Ola, Flipkart Want Foreign Funding – But Not Foreign Competition?
Why are Ola and Flipkart, both funded by foreign funds, suddenly feeling the need for government’s support?
- Flipkart and Ola have sought the government’s help seeking protection from foreign competition
- Morgan Stanley reduced Flipkart’s valuation for the fourth time this year to $5.4 billion
- The majority of Flipkart’s capital is in the form of foreign funding. Founders Sachin and Binny Bansal together hold only a 30 percent stake in the company
- Ola’s Bhavish Aggarwal has secured sufficient foreign investment to the point that he and his partner Ankit Bhati currently own only 10 percent of the firm’s shares
Online retail giant Flipkart and app-based cab service Ola have reached out to the government seeking rules and regulations to protect them from competition posed by international rivals. At the Global Tech Summit 2016 held in Bengaluru, Flipkart founder Sachin Bansal and Ola co-founder and CEO Bhavish Aggarwal said the Centre should help safeguard domestic brands from foreign ones.
Is Competition Making Them Uneasy?
The question that arises is: Why do the two companies, both of which are propped up by foreign funds, suddenly feel a need for the government’s support? Every start-up has so far asserted the need to end licensing and that rules should be relaxed. Is competition making Ola and Flipkart nervous?
Once a force to reckon with in the realm of e-commerce, Flipkart now seems to have been trumped by US e-tail behemoth Amazon. A total of $3.2 billion in foreign funds has been invested in Flipkart.
However, it is now being overtaken by Amazon when it comes to growth. This has led Amazon to announce $5 billion dollar investments in India in the coming years. On the other hand, Flipkart’s market share is steadily declining.
Morgan Stanley has reduced Flipkart’s valuation for the fourth time in a year to a mere $5.4 billion. Last year, around June-July, Morgan Stanley had pegged the firm’s value at $15.5 billion.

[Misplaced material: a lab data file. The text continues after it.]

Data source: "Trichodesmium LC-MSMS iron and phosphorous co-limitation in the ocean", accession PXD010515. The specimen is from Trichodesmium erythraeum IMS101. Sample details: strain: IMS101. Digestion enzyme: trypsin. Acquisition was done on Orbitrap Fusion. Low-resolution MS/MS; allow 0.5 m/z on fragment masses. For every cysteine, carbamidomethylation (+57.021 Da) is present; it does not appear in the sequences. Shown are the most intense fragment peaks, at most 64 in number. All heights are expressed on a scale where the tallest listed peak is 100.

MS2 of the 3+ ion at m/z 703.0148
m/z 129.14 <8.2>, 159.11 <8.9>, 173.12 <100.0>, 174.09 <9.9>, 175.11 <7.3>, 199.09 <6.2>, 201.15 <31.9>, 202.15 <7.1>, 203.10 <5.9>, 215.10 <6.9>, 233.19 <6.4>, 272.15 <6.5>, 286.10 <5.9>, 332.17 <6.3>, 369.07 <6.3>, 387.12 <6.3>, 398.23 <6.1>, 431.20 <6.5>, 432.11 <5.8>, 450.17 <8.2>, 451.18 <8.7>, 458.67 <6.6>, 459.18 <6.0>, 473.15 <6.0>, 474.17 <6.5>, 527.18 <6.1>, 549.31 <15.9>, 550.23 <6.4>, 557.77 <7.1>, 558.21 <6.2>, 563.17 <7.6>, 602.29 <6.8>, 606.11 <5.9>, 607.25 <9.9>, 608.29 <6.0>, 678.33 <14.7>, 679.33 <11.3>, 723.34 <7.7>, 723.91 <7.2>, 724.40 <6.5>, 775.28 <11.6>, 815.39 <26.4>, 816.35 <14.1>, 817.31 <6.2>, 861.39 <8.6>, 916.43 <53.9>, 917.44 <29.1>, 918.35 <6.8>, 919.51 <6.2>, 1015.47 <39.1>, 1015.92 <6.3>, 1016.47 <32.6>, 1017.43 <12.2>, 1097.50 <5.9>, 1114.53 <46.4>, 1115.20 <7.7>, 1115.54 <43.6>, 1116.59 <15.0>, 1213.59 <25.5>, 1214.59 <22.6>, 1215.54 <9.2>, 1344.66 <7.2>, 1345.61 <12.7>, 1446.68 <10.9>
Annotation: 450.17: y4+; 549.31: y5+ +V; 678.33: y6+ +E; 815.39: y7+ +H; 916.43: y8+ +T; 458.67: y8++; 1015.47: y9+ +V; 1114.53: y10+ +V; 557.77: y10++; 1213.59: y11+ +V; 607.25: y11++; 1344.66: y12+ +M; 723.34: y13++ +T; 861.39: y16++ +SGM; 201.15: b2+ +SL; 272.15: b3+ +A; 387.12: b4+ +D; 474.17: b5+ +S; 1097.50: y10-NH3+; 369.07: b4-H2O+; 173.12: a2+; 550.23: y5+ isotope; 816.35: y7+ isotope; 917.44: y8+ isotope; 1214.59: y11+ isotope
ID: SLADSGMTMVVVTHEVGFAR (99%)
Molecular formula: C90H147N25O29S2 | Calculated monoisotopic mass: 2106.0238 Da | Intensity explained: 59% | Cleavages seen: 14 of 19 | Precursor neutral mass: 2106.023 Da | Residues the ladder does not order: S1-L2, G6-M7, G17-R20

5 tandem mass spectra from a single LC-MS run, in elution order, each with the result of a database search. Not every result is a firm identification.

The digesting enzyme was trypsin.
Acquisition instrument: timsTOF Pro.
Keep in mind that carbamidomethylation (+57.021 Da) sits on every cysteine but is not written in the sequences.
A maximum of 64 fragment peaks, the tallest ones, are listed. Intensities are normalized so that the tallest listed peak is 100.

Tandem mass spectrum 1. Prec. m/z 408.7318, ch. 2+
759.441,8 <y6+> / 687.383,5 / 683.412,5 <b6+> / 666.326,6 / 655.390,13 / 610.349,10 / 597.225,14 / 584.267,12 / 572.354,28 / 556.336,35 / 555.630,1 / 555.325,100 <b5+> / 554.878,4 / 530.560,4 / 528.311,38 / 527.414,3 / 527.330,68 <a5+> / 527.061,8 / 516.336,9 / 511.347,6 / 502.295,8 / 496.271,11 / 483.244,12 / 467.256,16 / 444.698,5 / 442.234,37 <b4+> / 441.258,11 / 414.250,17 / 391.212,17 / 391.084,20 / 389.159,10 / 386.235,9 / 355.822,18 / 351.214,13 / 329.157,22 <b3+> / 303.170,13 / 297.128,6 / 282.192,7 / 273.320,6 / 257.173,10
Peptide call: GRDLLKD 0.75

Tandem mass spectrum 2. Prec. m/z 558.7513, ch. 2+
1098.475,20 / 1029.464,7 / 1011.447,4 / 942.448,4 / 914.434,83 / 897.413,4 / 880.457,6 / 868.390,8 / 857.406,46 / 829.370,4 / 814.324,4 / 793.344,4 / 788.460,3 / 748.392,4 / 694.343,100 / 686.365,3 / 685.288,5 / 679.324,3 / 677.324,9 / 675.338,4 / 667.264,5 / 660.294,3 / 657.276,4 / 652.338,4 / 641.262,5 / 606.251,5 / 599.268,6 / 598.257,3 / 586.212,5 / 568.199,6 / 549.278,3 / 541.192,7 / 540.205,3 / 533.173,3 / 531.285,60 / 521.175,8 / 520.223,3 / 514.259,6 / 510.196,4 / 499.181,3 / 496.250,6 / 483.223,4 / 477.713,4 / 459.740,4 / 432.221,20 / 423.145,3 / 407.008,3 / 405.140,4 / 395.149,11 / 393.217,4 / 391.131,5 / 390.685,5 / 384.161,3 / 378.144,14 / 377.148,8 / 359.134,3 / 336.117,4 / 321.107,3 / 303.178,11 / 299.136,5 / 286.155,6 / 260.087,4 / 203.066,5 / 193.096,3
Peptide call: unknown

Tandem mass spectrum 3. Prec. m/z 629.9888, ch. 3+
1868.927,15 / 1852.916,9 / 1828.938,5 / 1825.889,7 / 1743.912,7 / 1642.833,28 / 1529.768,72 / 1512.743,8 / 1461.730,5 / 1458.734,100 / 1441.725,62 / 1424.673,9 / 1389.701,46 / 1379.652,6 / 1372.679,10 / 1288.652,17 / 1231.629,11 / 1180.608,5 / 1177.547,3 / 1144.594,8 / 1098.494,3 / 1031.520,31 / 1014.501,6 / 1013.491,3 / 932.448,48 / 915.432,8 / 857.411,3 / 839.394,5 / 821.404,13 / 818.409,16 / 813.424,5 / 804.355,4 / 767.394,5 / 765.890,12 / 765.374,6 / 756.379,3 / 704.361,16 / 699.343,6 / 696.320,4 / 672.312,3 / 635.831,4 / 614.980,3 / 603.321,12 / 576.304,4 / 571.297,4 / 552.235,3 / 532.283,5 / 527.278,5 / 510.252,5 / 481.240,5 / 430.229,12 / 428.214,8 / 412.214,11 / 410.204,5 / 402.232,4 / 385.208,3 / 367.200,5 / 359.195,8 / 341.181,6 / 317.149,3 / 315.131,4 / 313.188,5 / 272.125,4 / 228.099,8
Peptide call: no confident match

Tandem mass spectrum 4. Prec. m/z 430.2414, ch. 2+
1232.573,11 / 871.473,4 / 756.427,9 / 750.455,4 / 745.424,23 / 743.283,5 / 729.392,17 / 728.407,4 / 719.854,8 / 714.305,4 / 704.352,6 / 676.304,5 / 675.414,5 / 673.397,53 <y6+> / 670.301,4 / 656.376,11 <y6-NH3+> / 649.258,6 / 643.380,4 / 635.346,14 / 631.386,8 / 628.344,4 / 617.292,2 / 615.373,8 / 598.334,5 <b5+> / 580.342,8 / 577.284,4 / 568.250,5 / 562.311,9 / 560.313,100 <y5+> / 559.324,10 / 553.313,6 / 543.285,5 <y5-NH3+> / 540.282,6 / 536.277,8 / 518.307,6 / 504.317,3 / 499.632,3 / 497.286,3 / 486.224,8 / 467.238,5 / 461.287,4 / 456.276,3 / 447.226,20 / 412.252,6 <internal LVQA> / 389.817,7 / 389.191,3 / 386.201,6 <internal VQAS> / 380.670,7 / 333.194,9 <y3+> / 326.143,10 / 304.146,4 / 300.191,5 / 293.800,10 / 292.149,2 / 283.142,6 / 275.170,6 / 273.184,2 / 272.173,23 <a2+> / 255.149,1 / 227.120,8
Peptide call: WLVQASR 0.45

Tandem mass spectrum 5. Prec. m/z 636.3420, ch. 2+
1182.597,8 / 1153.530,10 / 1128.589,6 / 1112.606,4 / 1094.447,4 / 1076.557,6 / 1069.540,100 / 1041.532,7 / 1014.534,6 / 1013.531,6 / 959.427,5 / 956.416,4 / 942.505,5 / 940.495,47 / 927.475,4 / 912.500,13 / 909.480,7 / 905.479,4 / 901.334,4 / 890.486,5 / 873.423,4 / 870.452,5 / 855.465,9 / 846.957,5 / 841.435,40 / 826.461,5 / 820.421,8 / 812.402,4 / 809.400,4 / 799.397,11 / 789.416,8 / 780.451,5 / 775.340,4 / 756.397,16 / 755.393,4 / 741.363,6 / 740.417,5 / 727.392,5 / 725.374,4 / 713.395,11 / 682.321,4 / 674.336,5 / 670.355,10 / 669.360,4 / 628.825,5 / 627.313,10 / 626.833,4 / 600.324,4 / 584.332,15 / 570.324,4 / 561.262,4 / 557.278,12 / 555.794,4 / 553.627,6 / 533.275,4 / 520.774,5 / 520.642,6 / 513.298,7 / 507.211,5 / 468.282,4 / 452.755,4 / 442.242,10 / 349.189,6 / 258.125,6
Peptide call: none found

Poor marketing have led to a fall in Flipkart’s valuation which, in turn, has resulted in difficulty in securing fresh foreign investments.
The majority of Flipkart’s capital is in the form of foreign funding. Founders Sachin and Binny Bansal hold only 30 percent of the company’s shares. Considering all this, it is hardly surprising that it is now seeking support from the government.
Weakness on the Performance Front
Both Ola and Flipkart managed to secure large amounts of funds on the basis of the novelty of their concepts and apps. However, the companies failed to perform well. After initial success, both the duo left far behind by competitors.
Flipkart is facing difficulty in holding its ground in the face of Amazon’s aggressive marketing strategy. Ola is confronted with a similar situation with the rise of Uber.
While appealing to the Centre, Ola and Flipkart said that even China has framed regulations for domestic start-ups. As a result of this, Uber had to exit the country.
A Strange Plea to Mount Pressure
Flipkart’s Sachin Bansal has put forward a strange proposition, saying that after Donald Trump becomes US President, and post Brexit, domestic companies and permanent residents would get preference in the US and Britain. In the same manner, India should also have rules and policies to protect domestic companies.
Additionally, Bhavish Aggarwal’s plea specifies that there are rules to protect the domestic consumer Internet sector in China and India should follow suit.
So, the two firms’ stand seems to be that foreign investment is all right, but foreign companies are not.
Why the Double Standards?
Ola’s Bhavish Aggarwal has secured sufficient foreign investment to the point that he and his partner Ankit Bhati currently hold only 10 percent shares in the company. However, now they feel that foreign investment by international rivals can harm the Indian market.
But Mr Aggarwal, why the double standards despite the vast foreign investments in your company?
Going by the foreign funding yardstick, both Ola and Flipkart are international companies; Flipkart is even registered in Singapore.
What has happened now is that foreign investors are now asking the two firms for their accounts. The investors are mounting pressure to reduce expenditure and increase profits.
Owing to stiff competition and poor performance, the investors are also facing difficulties in selling off their stakes.
Focus Should be on Improving Promotion and Quality
Enforcing rules against foreign investment for the Modi government, which is so keen on attracting it, is a difficult task.
Flipkart and Ola should work on improving their promotional tactics and performance. That’s the only way to compete with Amazon and Uber, instead of turning to the government for support.
(This article was originally published in Quint Hindi. The writer is a senior journalist. This is an opinion piece and the views expressed above are the author’s own. The Quint neither endorses nor is responsible for the same.)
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